Telecommunications engineer

Telecommunications engineers fit and maintain phone and internet systems.

What does a telecommunications engineer do?

Telecommunications engineers (or telecoms engineers) install, test and repair communications systems. This includes fixed-line and mobile telephone networks, copper wire and fibre-optic cabling and digital satellite systems. Work could include:

  • installing,  connecting and testing cabling
  • diagnosing and fixing  faults in systems
  • working with aerial rigging and related equipment
  • installing mobile and static antennae on buildings or masts
  • designing, building and testing telecommunications components and equipment.

What do I need to do to become a telecommunications engineer?

GCSE grade C or above, including maths, English and science would be an advantage.

You may be able to enter this route through an apprenticeship with an electronics, telecommunications or IT company.

Alternatively, you could take a full-time course in electrical or electronic engineering at level 2 or 3, depending on your GCSE grades. From here you may be able to get a trainee position with an installation company.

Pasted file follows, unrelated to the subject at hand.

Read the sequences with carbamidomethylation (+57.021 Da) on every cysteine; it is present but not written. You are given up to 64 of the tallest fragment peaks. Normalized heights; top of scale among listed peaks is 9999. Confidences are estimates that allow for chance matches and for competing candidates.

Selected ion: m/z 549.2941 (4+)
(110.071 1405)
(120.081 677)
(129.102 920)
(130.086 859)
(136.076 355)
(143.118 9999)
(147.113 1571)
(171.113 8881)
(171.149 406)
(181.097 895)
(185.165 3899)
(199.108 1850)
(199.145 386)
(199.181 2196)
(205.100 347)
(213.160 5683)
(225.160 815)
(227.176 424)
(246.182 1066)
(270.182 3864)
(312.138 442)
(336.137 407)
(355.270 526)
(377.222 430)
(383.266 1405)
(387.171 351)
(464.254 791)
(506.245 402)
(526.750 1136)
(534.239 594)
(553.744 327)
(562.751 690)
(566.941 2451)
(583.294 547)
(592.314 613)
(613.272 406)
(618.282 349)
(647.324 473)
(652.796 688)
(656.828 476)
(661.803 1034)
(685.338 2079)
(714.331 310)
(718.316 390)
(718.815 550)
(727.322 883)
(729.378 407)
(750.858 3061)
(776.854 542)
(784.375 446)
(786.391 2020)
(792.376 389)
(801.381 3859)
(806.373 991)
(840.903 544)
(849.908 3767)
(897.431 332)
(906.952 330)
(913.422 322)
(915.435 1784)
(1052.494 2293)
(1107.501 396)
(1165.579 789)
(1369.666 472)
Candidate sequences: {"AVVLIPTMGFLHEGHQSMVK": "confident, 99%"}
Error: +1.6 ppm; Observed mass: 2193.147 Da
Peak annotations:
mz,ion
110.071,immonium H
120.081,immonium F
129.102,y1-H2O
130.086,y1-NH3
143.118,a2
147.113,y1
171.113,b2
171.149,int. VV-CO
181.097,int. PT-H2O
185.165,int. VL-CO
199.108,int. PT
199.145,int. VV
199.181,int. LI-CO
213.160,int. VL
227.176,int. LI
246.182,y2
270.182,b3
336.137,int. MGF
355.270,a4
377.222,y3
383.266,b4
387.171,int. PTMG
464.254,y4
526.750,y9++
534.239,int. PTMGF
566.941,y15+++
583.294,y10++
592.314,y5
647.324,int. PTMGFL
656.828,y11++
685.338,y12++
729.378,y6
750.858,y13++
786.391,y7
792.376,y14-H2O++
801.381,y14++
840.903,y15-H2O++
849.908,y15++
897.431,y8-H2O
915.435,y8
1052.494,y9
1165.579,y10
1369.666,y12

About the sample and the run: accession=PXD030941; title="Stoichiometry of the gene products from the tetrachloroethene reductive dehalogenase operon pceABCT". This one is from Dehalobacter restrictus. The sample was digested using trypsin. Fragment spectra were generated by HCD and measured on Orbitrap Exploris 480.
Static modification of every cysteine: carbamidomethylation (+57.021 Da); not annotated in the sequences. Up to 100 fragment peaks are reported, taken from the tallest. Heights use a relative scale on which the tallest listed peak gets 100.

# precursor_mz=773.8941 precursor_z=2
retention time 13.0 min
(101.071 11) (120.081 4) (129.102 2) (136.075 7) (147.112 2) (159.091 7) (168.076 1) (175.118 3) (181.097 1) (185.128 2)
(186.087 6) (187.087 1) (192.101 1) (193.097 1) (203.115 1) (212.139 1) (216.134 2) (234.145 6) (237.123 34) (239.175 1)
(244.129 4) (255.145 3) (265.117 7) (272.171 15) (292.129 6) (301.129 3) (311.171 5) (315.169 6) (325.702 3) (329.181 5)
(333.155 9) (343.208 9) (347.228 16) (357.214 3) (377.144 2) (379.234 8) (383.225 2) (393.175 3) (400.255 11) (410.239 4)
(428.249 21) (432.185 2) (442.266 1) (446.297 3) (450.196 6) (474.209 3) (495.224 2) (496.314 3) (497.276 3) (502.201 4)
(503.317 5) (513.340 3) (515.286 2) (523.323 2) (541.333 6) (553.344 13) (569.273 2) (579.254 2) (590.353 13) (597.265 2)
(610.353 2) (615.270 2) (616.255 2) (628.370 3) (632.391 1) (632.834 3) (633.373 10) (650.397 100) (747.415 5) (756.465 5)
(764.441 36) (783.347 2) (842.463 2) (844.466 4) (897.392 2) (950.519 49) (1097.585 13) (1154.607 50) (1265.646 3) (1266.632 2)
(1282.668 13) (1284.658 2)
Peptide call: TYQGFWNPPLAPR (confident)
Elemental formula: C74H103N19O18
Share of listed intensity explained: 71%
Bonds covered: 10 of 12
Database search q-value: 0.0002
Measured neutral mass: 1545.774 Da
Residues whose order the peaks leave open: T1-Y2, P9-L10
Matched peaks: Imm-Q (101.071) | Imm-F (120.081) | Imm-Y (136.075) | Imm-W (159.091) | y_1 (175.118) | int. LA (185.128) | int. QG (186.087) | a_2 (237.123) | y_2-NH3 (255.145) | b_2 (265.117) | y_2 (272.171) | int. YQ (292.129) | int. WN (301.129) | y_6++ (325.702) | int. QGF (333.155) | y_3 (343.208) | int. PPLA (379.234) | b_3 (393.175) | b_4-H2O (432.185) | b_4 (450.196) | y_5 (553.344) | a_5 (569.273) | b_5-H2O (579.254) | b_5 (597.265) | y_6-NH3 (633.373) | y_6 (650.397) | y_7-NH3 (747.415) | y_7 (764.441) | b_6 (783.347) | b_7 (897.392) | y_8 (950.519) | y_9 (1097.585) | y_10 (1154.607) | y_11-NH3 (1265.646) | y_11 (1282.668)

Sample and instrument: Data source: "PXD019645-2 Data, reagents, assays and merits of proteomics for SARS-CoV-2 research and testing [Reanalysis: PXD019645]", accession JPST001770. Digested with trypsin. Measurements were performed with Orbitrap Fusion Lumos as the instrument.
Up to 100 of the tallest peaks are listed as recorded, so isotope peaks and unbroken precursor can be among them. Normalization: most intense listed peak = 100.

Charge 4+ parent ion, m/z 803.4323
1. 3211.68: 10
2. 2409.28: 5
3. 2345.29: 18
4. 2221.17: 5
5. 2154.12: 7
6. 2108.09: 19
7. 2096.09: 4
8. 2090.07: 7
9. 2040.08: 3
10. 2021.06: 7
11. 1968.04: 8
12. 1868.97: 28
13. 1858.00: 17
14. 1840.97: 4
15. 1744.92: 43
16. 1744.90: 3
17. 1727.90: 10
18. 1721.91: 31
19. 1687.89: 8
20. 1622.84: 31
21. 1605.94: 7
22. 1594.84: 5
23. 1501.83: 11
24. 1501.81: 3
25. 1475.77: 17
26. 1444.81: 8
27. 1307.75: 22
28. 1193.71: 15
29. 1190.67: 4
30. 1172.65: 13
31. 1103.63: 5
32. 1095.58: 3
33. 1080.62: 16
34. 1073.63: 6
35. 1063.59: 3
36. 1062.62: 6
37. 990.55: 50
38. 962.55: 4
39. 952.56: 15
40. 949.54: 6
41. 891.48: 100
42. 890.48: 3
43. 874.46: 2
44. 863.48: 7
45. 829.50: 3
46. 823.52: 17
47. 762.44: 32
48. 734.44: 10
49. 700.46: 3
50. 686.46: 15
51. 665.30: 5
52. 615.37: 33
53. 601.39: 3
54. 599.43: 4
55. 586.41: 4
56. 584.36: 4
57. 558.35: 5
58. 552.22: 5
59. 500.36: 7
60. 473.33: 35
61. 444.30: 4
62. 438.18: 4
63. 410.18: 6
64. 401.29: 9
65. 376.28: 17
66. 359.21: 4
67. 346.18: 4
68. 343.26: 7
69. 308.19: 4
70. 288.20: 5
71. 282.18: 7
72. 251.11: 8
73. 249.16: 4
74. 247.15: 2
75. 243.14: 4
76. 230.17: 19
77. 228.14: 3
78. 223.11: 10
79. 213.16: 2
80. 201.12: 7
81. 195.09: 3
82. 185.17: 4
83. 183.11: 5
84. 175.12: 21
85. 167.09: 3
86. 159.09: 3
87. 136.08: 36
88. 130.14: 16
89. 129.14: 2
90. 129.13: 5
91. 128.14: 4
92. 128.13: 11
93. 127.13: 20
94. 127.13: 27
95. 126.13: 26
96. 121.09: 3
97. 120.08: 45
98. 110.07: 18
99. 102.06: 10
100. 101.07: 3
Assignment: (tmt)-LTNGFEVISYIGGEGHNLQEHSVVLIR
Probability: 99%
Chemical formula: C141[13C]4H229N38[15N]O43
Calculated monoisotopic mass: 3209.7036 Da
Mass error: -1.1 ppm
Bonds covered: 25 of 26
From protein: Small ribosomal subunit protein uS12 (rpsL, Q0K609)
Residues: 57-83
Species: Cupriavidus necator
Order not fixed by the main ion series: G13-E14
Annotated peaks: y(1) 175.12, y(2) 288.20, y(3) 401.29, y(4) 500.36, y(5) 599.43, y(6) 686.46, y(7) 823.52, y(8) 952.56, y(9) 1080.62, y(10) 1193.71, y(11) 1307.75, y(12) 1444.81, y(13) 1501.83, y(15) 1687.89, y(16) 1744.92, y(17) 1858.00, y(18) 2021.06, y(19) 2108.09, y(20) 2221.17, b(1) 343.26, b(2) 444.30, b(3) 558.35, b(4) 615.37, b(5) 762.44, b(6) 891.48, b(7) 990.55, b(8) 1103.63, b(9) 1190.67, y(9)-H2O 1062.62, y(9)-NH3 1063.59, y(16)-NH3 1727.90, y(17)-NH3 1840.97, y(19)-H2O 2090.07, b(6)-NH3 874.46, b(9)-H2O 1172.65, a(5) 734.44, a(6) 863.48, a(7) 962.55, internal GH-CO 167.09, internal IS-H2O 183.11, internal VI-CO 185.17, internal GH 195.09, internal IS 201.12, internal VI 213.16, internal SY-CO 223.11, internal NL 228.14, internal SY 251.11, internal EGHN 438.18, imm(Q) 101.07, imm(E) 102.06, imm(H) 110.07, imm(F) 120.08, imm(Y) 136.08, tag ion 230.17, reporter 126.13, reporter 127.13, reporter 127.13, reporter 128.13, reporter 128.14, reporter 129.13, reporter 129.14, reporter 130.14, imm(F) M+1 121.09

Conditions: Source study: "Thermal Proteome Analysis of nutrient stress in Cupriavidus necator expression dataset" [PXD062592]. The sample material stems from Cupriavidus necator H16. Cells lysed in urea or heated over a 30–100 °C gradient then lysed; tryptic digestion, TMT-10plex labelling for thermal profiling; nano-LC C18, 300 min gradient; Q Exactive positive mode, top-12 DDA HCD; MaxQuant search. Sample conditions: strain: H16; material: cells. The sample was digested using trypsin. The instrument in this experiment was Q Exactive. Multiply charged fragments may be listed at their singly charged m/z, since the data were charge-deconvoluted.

Related skills

  • Technical ability
  • Problem solving
  • Physical fitness
  • Communication
  • Attention to detail
  • Analytics
  • Ability to understand technical plans

Related subjects

  • Design technology
  • Maths
  • Physical education
  • Physics

Desirable qualifications

  • GCSE English (C or above)
  • GCSE maths (C or above)
  • GCSE science (C or above)
  • Industry recognised qualification in electrical/electronic engineering at level 2 or 3

Where could I be working?

You're likely to work for a large telecommunications company. You will often be working on your own. You may need to work at heights. 

Contains public sector information licensed under the Open Government Licence v3.0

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